Wednesday, September 23, 2009

Paying my income taxes

Remember Steve Forbes' pitch that your tax return should fit on the back of a postcard?
My US and Dutch tax returns arrived from the Deloitte last week, and they were a study in contrasts. The US return weighed in at 71 pages of dense pose, boxes, exhibits, and supporting declarations. In all fairness, a typical year runs about a third of that, and I did manage to avoid the dread Alternative Minimum Tax this yes. The foreign earnings declarations and various tax equalization qualifications bulked it up considerably; I appreciate having good help to get all of this information organized. Still, the instructions to "Review and approve" the transactions and reports in the forms, many of which were hidden all year, is an exercise in trust and faith. Beyond the obvious mistakes, there's little to argue with.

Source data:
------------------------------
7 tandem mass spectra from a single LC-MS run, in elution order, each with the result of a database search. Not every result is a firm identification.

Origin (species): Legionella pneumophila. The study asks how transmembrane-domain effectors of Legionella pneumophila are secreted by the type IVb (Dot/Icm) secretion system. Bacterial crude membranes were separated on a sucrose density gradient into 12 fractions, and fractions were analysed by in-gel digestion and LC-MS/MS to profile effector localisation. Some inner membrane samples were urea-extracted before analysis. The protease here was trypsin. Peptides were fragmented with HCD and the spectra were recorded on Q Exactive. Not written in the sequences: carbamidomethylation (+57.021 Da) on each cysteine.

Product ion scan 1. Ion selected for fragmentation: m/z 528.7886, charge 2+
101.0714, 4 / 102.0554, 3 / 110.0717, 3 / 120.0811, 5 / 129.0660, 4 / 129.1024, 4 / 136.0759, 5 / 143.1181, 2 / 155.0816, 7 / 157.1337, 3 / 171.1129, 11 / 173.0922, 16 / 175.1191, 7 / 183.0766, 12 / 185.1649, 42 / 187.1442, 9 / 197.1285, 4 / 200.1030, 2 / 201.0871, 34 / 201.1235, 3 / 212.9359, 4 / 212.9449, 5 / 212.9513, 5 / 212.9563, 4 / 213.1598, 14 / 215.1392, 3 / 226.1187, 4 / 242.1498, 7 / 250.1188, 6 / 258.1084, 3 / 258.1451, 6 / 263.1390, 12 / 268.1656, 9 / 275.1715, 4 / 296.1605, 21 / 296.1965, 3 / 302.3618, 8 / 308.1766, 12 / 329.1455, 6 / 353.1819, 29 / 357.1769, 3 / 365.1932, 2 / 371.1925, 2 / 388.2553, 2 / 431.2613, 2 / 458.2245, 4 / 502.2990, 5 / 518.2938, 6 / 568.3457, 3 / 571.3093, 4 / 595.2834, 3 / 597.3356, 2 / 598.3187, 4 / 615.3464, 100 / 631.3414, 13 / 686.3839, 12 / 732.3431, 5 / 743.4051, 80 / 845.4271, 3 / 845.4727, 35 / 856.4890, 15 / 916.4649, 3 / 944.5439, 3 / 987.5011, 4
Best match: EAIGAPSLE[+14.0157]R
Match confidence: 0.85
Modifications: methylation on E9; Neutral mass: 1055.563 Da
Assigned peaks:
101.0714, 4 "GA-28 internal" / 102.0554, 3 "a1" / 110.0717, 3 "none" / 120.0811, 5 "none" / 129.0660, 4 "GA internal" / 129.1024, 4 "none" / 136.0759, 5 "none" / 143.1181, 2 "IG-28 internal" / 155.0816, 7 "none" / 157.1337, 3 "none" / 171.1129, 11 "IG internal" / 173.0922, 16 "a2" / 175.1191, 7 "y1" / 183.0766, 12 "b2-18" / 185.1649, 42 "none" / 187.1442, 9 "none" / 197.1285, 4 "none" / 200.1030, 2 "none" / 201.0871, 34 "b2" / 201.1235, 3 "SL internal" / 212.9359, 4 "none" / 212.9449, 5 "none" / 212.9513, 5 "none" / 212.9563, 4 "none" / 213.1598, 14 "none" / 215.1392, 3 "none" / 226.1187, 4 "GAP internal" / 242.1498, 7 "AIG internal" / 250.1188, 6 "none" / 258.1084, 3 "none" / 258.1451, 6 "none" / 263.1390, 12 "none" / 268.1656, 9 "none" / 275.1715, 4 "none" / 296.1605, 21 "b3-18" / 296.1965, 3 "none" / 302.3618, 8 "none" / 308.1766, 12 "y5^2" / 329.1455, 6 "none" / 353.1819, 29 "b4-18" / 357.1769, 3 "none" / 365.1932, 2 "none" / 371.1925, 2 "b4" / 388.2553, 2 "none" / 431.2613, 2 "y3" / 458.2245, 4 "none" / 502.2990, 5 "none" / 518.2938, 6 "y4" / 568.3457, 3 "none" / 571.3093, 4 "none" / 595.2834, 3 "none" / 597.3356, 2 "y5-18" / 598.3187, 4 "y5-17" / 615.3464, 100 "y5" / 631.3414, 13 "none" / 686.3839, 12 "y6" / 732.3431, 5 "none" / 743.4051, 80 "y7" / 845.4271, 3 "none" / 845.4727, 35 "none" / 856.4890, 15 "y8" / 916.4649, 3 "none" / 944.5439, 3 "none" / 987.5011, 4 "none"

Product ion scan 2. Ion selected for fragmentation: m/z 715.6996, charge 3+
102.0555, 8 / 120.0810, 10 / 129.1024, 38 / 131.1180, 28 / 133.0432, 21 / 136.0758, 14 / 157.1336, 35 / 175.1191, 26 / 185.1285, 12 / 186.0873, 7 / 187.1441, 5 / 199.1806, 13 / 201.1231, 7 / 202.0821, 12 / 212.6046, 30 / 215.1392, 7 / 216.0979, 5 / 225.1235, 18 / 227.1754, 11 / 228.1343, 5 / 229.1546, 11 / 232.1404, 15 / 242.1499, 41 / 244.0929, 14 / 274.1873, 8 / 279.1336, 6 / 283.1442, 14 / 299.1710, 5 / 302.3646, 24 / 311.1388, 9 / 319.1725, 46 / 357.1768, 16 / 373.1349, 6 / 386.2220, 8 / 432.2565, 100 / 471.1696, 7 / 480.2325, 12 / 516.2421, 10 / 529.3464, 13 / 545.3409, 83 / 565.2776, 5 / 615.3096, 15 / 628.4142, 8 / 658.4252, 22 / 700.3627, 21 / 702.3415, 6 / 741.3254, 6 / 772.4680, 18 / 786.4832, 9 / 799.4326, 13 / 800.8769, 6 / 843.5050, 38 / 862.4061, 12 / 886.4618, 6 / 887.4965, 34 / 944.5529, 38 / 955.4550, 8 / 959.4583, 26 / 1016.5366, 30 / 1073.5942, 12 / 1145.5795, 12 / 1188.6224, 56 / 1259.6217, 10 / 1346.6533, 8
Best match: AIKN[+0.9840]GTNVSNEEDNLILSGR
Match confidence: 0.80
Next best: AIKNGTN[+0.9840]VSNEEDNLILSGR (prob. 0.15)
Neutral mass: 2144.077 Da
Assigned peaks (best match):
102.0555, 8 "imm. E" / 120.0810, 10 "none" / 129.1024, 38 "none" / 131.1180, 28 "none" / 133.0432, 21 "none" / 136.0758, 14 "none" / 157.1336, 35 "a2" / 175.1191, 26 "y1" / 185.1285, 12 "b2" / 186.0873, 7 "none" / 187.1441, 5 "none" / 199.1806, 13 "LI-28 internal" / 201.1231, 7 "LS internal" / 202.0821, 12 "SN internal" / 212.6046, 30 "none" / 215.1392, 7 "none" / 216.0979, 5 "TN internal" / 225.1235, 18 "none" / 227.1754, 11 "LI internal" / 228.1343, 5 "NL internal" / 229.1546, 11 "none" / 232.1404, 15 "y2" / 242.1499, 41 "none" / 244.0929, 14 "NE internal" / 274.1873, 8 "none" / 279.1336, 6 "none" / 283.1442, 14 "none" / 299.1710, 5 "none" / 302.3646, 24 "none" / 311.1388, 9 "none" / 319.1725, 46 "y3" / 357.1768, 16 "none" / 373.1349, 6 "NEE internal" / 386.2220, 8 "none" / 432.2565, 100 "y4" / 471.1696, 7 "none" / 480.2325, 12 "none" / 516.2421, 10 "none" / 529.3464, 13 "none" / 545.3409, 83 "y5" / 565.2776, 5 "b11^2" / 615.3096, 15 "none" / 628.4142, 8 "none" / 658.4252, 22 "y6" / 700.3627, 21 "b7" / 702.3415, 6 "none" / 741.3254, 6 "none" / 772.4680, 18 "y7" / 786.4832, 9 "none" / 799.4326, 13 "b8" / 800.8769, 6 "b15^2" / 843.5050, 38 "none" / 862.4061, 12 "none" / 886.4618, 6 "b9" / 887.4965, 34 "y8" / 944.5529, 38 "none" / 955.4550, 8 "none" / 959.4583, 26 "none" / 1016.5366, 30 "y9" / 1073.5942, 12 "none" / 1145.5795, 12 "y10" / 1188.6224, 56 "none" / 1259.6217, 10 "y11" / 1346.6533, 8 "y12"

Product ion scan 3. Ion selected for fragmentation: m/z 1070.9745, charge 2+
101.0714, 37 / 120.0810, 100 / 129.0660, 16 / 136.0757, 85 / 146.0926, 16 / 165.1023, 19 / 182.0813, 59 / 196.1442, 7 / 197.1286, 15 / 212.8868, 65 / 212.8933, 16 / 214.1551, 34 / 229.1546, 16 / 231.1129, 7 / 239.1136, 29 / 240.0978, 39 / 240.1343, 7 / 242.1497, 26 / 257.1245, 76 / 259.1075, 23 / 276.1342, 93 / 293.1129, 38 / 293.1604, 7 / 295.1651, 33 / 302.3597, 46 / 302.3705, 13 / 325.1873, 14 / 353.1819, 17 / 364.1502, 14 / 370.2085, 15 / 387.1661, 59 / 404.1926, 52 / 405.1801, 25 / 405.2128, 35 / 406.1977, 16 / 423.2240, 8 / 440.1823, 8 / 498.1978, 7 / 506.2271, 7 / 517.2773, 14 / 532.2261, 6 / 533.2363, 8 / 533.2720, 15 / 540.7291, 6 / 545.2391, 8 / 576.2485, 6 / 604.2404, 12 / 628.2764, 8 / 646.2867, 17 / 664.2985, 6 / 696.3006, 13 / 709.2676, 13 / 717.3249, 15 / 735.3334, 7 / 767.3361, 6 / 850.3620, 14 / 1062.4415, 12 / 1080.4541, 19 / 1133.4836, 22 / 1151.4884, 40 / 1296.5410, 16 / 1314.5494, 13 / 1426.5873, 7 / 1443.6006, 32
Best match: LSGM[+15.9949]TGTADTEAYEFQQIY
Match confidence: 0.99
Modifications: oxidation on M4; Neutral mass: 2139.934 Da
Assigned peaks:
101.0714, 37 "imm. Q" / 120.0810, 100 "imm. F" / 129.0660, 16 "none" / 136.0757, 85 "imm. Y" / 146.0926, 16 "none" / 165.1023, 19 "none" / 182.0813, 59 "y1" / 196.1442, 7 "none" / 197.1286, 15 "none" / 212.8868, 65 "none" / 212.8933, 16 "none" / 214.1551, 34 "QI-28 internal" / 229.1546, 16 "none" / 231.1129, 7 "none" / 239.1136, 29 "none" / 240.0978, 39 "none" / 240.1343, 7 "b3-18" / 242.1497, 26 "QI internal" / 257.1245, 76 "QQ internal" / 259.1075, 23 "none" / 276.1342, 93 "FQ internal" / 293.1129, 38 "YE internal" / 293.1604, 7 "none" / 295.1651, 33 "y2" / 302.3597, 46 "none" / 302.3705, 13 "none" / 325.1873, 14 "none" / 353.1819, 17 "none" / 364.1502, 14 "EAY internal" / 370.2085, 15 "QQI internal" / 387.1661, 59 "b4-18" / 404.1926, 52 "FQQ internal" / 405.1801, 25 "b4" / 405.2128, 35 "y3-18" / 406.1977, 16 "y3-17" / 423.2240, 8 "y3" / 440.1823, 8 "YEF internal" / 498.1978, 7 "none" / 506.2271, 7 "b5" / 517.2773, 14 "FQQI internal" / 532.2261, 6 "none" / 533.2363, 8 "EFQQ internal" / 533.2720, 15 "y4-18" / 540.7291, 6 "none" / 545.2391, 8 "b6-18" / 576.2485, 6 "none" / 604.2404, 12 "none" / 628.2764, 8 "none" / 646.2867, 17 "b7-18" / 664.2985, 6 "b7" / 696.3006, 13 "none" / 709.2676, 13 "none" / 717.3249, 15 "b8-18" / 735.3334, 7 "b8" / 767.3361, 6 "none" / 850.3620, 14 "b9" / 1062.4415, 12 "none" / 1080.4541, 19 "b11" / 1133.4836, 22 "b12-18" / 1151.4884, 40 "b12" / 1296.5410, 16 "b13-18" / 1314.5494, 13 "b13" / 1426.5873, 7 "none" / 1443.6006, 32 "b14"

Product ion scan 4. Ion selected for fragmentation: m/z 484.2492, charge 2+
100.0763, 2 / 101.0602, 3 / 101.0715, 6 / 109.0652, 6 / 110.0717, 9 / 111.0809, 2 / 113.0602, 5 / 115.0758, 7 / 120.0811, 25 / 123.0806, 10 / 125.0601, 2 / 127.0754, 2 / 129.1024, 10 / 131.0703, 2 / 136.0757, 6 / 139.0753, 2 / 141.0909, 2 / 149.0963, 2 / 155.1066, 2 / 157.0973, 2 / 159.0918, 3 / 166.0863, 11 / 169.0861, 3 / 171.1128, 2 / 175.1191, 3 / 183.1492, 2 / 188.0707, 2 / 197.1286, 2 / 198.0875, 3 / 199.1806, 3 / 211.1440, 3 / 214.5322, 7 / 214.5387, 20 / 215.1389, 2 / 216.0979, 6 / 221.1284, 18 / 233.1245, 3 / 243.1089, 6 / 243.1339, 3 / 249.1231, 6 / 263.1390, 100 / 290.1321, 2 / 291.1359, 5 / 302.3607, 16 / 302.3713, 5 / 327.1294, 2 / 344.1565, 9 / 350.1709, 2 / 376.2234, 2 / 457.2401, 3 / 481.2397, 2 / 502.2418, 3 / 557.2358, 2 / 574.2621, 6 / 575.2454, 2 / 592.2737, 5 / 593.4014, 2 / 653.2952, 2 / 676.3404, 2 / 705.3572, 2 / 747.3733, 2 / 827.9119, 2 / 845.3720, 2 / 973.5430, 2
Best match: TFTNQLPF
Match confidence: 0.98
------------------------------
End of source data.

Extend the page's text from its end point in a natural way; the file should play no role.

Contrast that with my corresponding Netherlands tax return.
The Dutch divide income into three groupings, called Boxes.
Box 1 captures wages, with a progressive tax for each earnings band up to the maximum of 52% above 55,000 euro. Mortgage interest and savings plan contributions are deducted from this number.
Box 2 is a flat 25% tax on business income, including dividends and capital gains.
Box 3 is a flat 1.2% on the total value of savings and investment (not just interest).
In practice, it makes for a very simple return, even for a complicated person like me.

     Two pages.

         Steve Forbes would be proud.

(and, no, seriously, I never voted for Steve)

No comments: